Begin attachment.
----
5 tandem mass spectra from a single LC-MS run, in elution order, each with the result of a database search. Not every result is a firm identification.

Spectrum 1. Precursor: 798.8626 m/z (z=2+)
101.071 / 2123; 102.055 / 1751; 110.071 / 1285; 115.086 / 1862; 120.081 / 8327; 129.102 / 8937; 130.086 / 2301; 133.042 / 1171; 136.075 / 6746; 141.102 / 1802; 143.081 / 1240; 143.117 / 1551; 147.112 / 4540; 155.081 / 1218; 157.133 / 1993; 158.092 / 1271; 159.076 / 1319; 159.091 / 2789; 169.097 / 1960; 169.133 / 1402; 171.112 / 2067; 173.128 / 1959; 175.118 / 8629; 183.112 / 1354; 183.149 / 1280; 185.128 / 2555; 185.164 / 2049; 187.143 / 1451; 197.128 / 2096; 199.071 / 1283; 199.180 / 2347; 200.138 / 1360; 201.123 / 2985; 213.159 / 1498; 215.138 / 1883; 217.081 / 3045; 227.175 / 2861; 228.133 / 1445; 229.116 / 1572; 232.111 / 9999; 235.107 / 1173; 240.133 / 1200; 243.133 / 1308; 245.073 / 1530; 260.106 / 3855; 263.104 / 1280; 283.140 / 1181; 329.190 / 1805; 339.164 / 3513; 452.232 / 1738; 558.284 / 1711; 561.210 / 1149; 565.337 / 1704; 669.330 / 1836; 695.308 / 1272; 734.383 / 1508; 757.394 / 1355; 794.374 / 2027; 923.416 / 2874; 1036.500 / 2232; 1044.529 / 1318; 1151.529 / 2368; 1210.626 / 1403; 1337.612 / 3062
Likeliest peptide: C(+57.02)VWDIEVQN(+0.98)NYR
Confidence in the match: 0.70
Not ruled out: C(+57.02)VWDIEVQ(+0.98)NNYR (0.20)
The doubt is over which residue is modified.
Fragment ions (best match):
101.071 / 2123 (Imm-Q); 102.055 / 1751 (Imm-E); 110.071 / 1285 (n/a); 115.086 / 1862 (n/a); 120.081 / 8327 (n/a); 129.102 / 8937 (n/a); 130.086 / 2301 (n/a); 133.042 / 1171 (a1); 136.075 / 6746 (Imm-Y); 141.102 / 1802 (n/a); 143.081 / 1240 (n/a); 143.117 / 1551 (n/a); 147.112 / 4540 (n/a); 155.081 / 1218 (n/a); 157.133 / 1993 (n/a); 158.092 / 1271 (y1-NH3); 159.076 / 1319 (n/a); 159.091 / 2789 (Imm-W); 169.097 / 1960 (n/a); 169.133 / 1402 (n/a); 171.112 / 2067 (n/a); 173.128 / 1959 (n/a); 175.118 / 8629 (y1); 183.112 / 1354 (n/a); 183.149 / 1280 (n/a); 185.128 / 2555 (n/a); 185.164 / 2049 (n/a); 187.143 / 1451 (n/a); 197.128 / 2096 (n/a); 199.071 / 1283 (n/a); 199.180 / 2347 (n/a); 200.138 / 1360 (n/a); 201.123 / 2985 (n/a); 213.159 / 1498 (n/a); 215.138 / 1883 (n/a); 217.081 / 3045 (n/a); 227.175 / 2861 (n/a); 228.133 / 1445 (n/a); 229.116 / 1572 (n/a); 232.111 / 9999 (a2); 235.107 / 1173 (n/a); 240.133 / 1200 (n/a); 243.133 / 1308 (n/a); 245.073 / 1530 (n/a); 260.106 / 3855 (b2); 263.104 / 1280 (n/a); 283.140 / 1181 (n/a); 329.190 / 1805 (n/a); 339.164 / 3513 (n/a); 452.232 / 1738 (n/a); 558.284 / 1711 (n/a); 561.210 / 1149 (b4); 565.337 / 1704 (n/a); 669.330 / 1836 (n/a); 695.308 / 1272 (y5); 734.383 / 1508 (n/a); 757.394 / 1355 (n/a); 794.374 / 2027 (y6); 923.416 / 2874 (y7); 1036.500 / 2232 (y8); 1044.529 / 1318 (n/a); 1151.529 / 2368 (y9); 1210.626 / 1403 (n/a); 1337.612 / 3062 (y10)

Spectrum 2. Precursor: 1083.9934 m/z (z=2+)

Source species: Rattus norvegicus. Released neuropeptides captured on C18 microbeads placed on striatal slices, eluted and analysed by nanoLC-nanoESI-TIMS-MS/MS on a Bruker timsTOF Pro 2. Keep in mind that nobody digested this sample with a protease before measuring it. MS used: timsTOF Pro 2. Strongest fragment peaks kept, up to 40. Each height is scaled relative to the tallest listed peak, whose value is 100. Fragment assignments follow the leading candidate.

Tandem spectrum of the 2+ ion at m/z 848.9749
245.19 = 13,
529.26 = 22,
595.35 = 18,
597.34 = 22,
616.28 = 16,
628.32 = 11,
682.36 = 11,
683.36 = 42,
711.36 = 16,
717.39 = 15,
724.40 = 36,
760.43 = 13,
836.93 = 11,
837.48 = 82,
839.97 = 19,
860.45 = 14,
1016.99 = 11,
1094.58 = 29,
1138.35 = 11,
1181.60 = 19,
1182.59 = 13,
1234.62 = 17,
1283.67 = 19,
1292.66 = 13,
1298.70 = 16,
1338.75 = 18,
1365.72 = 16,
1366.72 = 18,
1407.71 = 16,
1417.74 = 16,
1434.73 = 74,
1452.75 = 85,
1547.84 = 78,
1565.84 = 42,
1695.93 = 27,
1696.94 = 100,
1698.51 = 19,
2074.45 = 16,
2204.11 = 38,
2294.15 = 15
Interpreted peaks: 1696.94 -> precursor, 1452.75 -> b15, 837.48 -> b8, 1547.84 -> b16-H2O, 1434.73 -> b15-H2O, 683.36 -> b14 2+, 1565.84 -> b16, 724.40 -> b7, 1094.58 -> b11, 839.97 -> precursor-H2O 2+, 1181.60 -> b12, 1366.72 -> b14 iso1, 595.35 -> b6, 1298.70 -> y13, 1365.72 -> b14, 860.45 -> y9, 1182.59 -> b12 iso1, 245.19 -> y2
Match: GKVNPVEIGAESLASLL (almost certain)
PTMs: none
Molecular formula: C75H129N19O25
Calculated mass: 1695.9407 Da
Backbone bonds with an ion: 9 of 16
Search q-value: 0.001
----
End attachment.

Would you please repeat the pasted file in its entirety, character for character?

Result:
5 tandem mass spectra from a single LC-MS run, in elution order, each with the result of a database search. Not every result is a firm identification.

Spectrum 1. Precursor: 798.8626 m/z (z=2+)
101.071 / 2123; 102.055 / 1751; 110.071 / 1285; 115.086 / 1862; 120.081 / 8327; 129.102 / 8937; 130.086 / 2301; 133.042 / 1171; 136.075 / 6746; 141.102 / 1802; 143.081 / 1240; 143.117 / 1551; 147.112 / 4540; 155.081 / 1218; 157.133 / 1993; 158.092 / 1271; 159.076 / 1319; 159.091 / 2789; 169.097 / 1960; 169.133 / 1402; 171.112 / 2067; 173.128 / 1959; 175.118 / 8629; 183.112 / 1354; 183.149 / 1280; 185.128 / 2555; 185.164 / 2049; 187.143 / 1451; 197.128 / 2096; 199.071 / 1283; 199.180 / 2347; 200.138 / 1360; 201.123 / 2985; 213.159 / 1498; 215.138 / 1883; 217.081 / 3045; 227.175 / 2861; 228.133 / 1445; 229.116 / 1572; 232.111 / 9999; 235.107 / 1173; 240.133 / 1200; 243.133 / 1308; 245.073 / 1530; 260.106 / 3855; 263.104 / 1280; 283.140 / 1181; 329.190 / 1805; 339.164 / 3513; 452.232 / 1738; 558.284 / 1711; 561.210 / 1149; 565.337 / 1704; 669.330 / 1836; 695.308 / 1272; 734.383 / 1508; 757.394 / 1355; 794.374 / 2027; 923.416 / 2874; 1036.500 / 2232; 1044.529 / 1318; 1151.529 / 2368; 1210.626 / 1403; 1337.612 / 3062
Likeliest peptide: C(+57.02)VWDIEVQN(+0.98)NYR
Confidence in the match: 0.70
Not ruled out: C(+57.02)VWDIEVQ(+0.98)NNYR (0.20)
The doubt is over which residue is modified.
Fragment ions (best match):
101.071 / 2123 (Imm-Q); 102.055 / 1751 (Imm-E); 110.071 / 1285 (n/a); 115.086 / 1862 (n/a); 120.081 / 8327 (n/a); 129.102 / 8937 (n/a); 130.086 / 2301 (n/a); 133.042 / 1171 (a1); 136.075 / 6746 (Imm-Y); 141.102 / 1802 (n/a); 143.081 / 1240 (n/a); 143.117 / 1551 (n/a); 147.112 / 4540 (n/a); 155.081 / 1218 (n/a); 157.133 / 1993 (n/a); 158.092 / 1271 (y1-NH3); 159.076 / 1319 (n/a); 159.091 / 2789 (Imm-W); 169.097 / 1960 (n/a); 169.133 / 1402 (n/a); 171.112 / 2067 (n/a); 173.128 / 1959 (n/a); 175.118 / 8629 (y1); 183.112 / 1354 (n/a); 183.149 / 1280 (n/a); 185.128 / 2555 (n/a); 185.164 / 2049 (n/a); 187.143 / 1451 (n/a); 197.128 / 2096 (n/a); 199.071 / 1283 (n/a); 199.180 / 2347 (n/a); 200.138 / 1360 (n/a); 201.123 / 2985 (n/a); 213.159 / 1498 (n/a); 215.138 / 1883 (n/a); 217.081 / 3045 (n/a); 227.175 / 2861 (n/a); 228.133 / 1445 (n/a); 229.116 / 1572 (n/a); 232.111 / 9999 (a2); 235.107 / 1173 (n/a); 240.133 / 1200 (n/a); 243.133 / 1308 (n/a); 245.073 / 1530 (n/a); 260.106 / 3855 (b2); 263.104 / 1280 (n/a); 283.140 / 1181 (n/a); 329.190 / 1805 (n/a); 339.164 / 3513 (n/a); 452.232 / 1738 (n/a); 558.284 / 1711 (n/a); 561.210 / 1149 (b4); 565.337 / 1704 (n/a); 669.330 / 1836 (n/a); 695.308 / 1272 (y5); 734.383 / 1508 (n/a); 757.394 / 1355 (n/a); 794.374 / 2027 (y6); 923.416 / 2874 (y7); 1036.500 / 2232 (y8); 1044.529 / 1318 (n/a); 1151.529 / 2368 (y9); 1210.626 / 1403 (n/a); 1337.612 / 3062 (y10)

Spectrum 2. Precursor: 1083.9934 m/z (z=2+)

Source species: Rattus norvegicus. Released neuropeptides captured on C18 microbeads placed on striatal slices, eluted and analysed by nanoLC-nanoESI-TIMS-MS/MS on a Bruker timsTOF Pro 2. Keep in mind that nobody digested this sample with a protease before measuring it. MS used: timsTOF Pro 2. Strongest fragment peaks kept, up to 40. Each height is scaled relative to the tallest listed peak, whose value is 100. Fragment assignments follow the leading candidate.

Tandem spectrum of the 2+ ion at m/z 848.9749
245.19 = 13,
529.26 = 22,
595.35 = 18,
597.34 = 22,
616.28 = 16,
628.32 = 11,
682.36 = 11,
683.36 = 42,
711.36 = 16,
717.39 = 15,
724.40 = 36,
760.43 = 13,
836.93 = 11,
837.48 = 82,
839.97 = 19,
860.45 = 14,
1016.99 = 11,
1094.58 = 29,
1138.35 = 11,
1181.60 = 19,
1182.59 = 13,
1234.62 = 17,
1283.67 = 19,
1292.66 = 13,
1298.70 = 16,
1338.75 = 18,
1365.72 = 16,
1366.72 = 18,
1407.71 = 16,
1417.74 = 16,
1434.73 = 74,
1452.75 = 85,
1547.84 = 78,
1565.84 = 42,
1695.93 = 27,
1696.94 = 100,
1698.51 = 19,
2074.45 = 16,
2204.11 = 38,
2294.15 = 15
Interpreted peaks: 1696.94 -> precursor, 1452.75 -> b15, 837.48 -> b8, 1547.84 -> b16-H2O, 1434.73 -> b15-H2O, 683.36 -> b14 2+, 1565.84 -> b16, 724.40 -> b7, 1094.58 -> b11, 839.97 -> precursor-H2O 2+, 1181.60 -> b12, 1366.72 -> b14 iso1, 595.35 -> b6, 1298.70 -> y13, 1365.72 -> b14, 860.45 -> y9, 1182.59 -> b12 iso1, 245.19 -> y2
Match: GKVNPVEIGAESLASLL (almost certain)
PTMs: none
Molecular formula: C75H129N19O25
Calculated mass: 1695.9407 Da
Backbone bonds with an ion: 9 of 16
Search q-value: 0.001